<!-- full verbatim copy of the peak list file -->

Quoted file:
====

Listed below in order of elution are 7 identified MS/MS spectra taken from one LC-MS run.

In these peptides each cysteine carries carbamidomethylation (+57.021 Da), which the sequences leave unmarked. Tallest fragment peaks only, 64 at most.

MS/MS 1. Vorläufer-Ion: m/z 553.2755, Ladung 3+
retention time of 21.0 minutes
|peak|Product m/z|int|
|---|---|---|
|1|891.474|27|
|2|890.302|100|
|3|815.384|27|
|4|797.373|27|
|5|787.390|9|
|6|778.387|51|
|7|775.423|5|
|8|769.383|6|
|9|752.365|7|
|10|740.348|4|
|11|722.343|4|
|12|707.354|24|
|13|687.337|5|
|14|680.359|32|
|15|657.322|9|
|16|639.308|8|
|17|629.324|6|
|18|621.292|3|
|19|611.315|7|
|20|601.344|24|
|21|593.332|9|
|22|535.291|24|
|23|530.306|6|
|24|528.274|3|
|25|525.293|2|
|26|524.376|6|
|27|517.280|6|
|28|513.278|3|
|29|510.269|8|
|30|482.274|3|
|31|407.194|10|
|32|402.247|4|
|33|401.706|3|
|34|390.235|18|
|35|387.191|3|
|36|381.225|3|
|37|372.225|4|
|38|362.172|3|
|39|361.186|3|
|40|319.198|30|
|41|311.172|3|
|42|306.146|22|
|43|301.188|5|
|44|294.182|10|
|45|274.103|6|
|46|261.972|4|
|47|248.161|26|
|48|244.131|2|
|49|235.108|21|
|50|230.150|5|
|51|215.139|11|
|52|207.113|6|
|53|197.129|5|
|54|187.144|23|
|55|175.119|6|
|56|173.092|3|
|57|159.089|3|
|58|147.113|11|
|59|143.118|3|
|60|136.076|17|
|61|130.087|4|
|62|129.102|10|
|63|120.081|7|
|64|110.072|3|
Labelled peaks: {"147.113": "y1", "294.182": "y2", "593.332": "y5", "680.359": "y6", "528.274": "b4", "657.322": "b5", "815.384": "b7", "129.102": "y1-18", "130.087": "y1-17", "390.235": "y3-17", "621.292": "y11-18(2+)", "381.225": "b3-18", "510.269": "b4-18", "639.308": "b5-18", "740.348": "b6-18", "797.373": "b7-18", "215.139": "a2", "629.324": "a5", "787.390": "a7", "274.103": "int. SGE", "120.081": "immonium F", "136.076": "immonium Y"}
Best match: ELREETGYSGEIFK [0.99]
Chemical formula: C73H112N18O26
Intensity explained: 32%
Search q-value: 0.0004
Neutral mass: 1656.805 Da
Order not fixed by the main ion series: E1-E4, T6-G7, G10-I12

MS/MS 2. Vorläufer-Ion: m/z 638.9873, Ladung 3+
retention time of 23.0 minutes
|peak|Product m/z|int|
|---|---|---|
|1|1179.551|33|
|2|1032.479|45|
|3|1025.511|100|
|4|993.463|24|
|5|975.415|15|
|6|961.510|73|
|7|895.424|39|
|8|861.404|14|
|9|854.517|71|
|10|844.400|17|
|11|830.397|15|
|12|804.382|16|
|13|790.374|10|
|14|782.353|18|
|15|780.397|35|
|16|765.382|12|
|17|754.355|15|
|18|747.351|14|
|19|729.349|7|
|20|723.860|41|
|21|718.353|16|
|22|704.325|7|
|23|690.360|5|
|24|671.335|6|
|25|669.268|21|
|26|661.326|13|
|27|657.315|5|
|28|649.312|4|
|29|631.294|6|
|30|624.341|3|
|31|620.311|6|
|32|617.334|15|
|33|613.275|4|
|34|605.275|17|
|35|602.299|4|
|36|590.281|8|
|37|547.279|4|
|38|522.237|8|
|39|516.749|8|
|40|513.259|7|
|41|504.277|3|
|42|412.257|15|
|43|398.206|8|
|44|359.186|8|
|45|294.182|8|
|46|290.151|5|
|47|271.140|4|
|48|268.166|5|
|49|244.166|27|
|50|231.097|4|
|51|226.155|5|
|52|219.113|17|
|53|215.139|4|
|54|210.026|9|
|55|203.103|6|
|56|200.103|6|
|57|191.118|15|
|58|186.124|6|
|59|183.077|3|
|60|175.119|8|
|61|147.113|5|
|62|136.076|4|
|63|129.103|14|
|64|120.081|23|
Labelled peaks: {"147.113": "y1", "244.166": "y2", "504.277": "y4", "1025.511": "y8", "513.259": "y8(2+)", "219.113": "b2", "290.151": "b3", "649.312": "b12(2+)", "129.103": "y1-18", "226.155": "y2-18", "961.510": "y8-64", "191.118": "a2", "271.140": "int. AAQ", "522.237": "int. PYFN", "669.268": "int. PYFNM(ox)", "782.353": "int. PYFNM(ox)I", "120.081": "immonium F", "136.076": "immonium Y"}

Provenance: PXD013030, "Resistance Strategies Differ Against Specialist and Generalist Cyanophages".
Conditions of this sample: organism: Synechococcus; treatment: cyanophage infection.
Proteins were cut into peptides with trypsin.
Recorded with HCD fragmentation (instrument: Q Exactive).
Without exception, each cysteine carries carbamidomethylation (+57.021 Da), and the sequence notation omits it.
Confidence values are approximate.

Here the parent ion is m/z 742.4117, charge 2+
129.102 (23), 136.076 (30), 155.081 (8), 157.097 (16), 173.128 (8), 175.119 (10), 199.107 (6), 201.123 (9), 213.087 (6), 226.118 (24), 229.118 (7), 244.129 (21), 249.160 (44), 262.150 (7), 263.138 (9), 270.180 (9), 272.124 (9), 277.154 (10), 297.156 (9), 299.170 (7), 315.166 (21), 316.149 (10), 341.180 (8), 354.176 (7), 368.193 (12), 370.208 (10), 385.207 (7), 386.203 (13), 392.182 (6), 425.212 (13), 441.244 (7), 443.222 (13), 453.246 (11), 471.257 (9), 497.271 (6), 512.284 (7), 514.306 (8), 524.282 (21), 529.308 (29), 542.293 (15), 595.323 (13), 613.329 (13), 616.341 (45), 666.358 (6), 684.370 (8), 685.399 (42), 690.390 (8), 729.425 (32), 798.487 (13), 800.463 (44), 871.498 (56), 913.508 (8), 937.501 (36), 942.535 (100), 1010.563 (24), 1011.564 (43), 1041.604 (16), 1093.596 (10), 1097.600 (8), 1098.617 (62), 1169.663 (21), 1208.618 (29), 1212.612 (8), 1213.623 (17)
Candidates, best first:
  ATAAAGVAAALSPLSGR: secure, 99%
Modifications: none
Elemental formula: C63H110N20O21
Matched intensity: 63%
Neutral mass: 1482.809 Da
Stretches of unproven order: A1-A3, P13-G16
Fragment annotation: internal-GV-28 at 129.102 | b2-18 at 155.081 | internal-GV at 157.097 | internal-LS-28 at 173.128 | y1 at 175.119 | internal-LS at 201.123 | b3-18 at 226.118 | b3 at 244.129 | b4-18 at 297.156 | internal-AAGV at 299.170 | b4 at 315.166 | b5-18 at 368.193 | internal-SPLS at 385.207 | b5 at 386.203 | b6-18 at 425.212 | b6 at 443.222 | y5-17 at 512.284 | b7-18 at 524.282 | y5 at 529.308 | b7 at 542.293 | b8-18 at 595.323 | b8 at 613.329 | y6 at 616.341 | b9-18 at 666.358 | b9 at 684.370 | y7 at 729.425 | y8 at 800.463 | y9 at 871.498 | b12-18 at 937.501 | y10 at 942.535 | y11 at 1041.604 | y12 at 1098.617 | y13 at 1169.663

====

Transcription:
Listed below in order of elution are 7 identified MS/MS spectra taken from one LC-MS run.

In these peptides each cysteine carries carbamidomethylation (+57.021 Da), which the sequences leave unmarked. Tallest fragment peaks only, 64 at most.

MS/MS 1. Vorläufer-Ion: m/z 553.2755, Ladung 3+
retention time of 21.0 minutes
|peak|Product m/z|int|
|---|---|---|
|1|891.474|27|
|2|890.302|100|
|3|815.384|27|
|4|797.373|27|
|5|787.390|9|
|6|778.387|51|
|7|775.423|5|
|8|769.383|6|
|9|752.365|7|
|10|740.348|4|
|11|722.343|4|
|12|707.354|24|
|13|687.337|5|
|14|680.359|32|
|15|657.322|9|
|16|639.308|8|
|17|629.324|6|
|18|621.292|3|
|19|611.315|7|
|20|601.344|24|
|21|593.332|9|
|22|535.291|24|
|23|530.306|6|
|24|528.274|3|
|25|525.293|2|
|26|524.376|6|
|27|517.280|6|
|28|513.278|3|
|29|510.269|8|
|30|482.274|3|
|31|407.194|10|
|32|402.247|4|
|33|401.706|3|
|34|390.235|18|
|35|387.191|3|
|36|381.225|3|
|37|372.225|4|
|38|362.172|3|
|39|361.186|3|
|40|319.198|30|
|41|311.172|3|
|42|306.146|22|
|43|301.188|5|
|44|294.182|10|
|45|274.103|6|
|46|261.972|4|
|47|248.161|26|
|48|244.131|2|
|49|235.108|21|
|50|230.150|5|
|51|215.139|11|
|52|207.113|6|
|53|197.129|5|
|54|187.144|23|
|55|175.119|6|
|56|173.092|3|
|57|159.089|3|
|58|147.113|11|
|59|143.118|3|
|60|136.076|17|
|61|130.087|4|
|62|129.102|10|
|63|120.081|7|
|64|110.072|3|
Labelled peaks: {"147.113": "y1", "294.182": "y2", "593.332": "y5", "680.359": "y6", "528.274": "b4", "657.322": "b5", "815.384": "b7", "129.102": "y1-18", "130.087": "y1-17", "390.235": "y3-17", "621.292": "y11-18(2+)", "381.225": "b3-18", "510.269": "b4-18", "639.308": "b5-18", "740.348": "b6-18", "797.373": "b7-18", "215.139": "a2", "629.324": "a5", "787.390": "a7", "274.103": "int. SGE", "120.081": "immonium F", "136.076": "immonium Y"}
Best match: ELREETGYSGEIFK [0.99]
Chemical formula: C73H112N18O26
Intensity explained: 32%
Search q-value: 0.0004
Neutral mass: 1656.805 Da
Order not fixed by the main ion series: E1-E4, T6-G7, G10-I12

MS/MS 2. Vorläufer-Ion: m/z 638.9873, Ladung 3+
retention time of 23.0 minutes
|peak|Product m/z|int|
|---|---|---|
|1|1179.551|33|
|2|1032.479|45|
|3|1025.511|100|
|4|993.463|24|
|5|975.415|15|
|6|961.510|73|
|7|895.424|39|
|8|861.404|14|
|9|854.517|71|
|10|844.400|17|
|11|830.397|15|
|12|804.382|16|
|13|790.374|10|
|14|782.353|18|
|15|780.397|35|
|16|765.382|12|
|17|754.355|15|
|18|747.351|14|
|19|729.349|7|
|20|723.860|41|
|21|718.353|16|
|22|704.325|7|
|23|690.360|5|
|24|671.335|6|
|25|669.268|21|
|26|661.326|13|
|27|657.315|5|
|28|649.312|4|
|29|631.294|6|
|30|624.341|3|
|31|620.311|6|
|32|617.334|15|
|33|613.275|4|
|34|605.275|17|
|35|602.299|4|
|36|590.281|8|
|37|547.279|4|
|38|522.237|8|
|39|516.749|8|
|40|513.259|7|
|41|504.277|3|
|42|412.257|15|
|43|398.206|8|
|44|359.186|8|
|45|294.182|8|
|46|290.151|5|
|47|271.140|4|
|48|268.166|5|
|49|244.166|27|
|50|231.097|4|
|51|226.155|5|
|52|219.113|17|
|53|215.139|4|
|54|210.026|9|
|55|203.103|6|
|56|200.103|6|
|57|191.118|15|
|58|186.124|6|
|59|183.077|3|
|60|175.119|8|
|61|147.113|5|
|62|136.076|4|
|63|129.103|14|
|64|120.081|23|
Labelled peaks: {"147.113": "y1", "244.166": "y2", "504.277": "y4", "1025.511": "y8", "513.259": "y8(2+)", "219.113": "b2", "290.151": "b3", "649.312": "b12(2+)", "129.103": "y1-18", "226.155": "y2-18", "961.510": "y8-64", "191.118": "a2", "271.140": "int. AAQ", "522.237": "int. PYFN", "669.268": "int. PYFNM(ox)", "782.353": "int. PYFNM(ox)I", "120.081": "immonium F", "136.076": "immonium Y"}

Provenance: PXD013030, "Resistance Strategies Differ Against Specialist and Generalist Cyanophages".
Conditions of this sample: organism: Synechococcus; treatment: cyanophage infection.
Proteins were cut into peptides with trypsin.
Recorded with HCD fragmentation (instrument: Q Exactive).
Without exception, each cysteine carries carbamidomethylation (+57.021 Da), and the sequence notation omits it.
Confidence values are approximate.

Here the parent ion is m/z 742.4117, charge 2+
129.102 (23), 136.076 (30), 155.081 (8), 157.097 (16), 173.128 (8), 175.119 (10), 199.107 (6), 201.123 (9), 213.087 (6), 226.118 (24), 229.118 (7), 244.129 (21), 249.160 (44), 262.150 (7), 263.138 (9), 270.180 (9), 272.124 (9), 277.154 (10), 297.156 (9), 299.170 (7), 315.166 (21), 316.149 (10), 341.180 (8), 354.176 (7), 368.193 (12), 370.208 (10), 385.207 (7), 386.203 (13), 392.182 (6), 425.212 (13), 441.244 (7), 443.222 (13), 453.246 (11), 471.257 (9), 497.271 (6), 512.284 (7), 514.306 (8), 524.282 (21), 529.308 (29), 542.293 (15), 595.323 (13), 613.329 (13), 616.341 (45), 666.358 (6), 684.370 (8), 685.399 (42), 690.390 (8), 729.425 (32), 798.487 (13), 800.463 (44), 871.498 (56), 913.508 (8), 937.501 (36), 942.535 (100), 1010.563 (24), 1011.564 (43), 1041.604 (16), 1093.596 (10), 1097.600 (8), 1098.617 (62), 1169.663 (21), 1208.618 (29), 1212.612 (8), 1213.623 (17)
Candidates, best first:
  ATAAAGVAAALSPLSGR: secure, 99%
Modifications: none
Elemental formula: C63H110N20O21
Matched intensity: 63%
Neutral mass: 1482.809 Da
Stretches of unproven order: A1-A3, P13-G16
Fragment annotation: internal-GV-28 at 129.102 | b2-18 at 155.081 | internal-GV at 157.097 | internal-LS-28 at 173.128 | y1 at 175.119 | internal-LS at 201.123 | b3-18 at 226.118 | b3 at 244.129 | b4-18 at 297.156 | internal-AAGV at 299.170 | b4 at 315.166 | b5-18 at 368.193 | internal-SPLS at 385.207 | b5 at 386.203 | b6-18 at 425.212 | b6 at 443.222 | y5-17 at 512.284 | b7-18 at 524.282 | y5 at 529.308 | b7 at 542.293 | b8-18 at 595.323 | b8 at 613.329 | y6 at 616.341 | b9-18 at 666.358 | b9 at 684.370 | y7 at 729.425 | y8 at 800.463 | y9 at 871.498 | b12-18 at 937.501 | y10 at 942.535 | y11 at 1041.604 | y12 at 1098.617 | y13 at 1169.663